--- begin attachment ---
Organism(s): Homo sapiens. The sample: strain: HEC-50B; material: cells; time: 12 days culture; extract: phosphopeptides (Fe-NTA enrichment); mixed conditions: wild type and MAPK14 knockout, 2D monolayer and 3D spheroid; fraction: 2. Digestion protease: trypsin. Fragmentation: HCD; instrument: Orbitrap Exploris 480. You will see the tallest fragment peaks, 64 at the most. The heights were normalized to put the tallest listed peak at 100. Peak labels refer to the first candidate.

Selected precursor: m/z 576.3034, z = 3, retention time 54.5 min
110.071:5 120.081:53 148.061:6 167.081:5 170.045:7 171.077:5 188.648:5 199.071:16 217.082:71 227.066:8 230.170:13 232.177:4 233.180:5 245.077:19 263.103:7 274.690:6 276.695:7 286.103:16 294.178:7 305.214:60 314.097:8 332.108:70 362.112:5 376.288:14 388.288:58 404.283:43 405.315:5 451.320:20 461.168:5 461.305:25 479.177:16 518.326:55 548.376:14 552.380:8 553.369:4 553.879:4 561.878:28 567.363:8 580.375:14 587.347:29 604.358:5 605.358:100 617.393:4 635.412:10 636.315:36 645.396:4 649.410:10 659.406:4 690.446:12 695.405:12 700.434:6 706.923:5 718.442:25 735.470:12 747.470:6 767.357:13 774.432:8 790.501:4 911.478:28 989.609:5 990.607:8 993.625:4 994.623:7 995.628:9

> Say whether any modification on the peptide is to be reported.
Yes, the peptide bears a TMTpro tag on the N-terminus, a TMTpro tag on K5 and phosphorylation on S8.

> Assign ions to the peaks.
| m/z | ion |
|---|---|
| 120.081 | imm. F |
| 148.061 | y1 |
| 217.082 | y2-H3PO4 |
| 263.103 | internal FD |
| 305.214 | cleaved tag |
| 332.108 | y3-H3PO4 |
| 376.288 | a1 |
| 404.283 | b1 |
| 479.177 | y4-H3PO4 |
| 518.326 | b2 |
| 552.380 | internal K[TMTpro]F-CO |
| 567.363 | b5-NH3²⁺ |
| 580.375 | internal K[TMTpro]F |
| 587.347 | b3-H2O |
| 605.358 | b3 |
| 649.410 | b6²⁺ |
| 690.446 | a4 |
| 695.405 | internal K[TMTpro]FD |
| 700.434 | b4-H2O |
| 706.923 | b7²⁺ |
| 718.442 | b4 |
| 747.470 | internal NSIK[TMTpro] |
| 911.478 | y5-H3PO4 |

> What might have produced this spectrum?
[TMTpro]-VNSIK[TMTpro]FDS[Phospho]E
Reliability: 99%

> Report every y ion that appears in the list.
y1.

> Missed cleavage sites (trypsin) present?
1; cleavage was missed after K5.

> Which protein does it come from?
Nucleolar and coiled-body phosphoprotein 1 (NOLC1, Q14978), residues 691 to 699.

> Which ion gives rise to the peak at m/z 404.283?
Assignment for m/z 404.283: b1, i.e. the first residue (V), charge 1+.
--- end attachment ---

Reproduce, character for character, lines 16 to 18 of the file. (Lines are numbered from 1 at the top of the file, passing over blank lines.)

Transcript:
| 404.283 | b1 |
| 479.177 | y4-H3PO4 |
| 518.326 | b2 |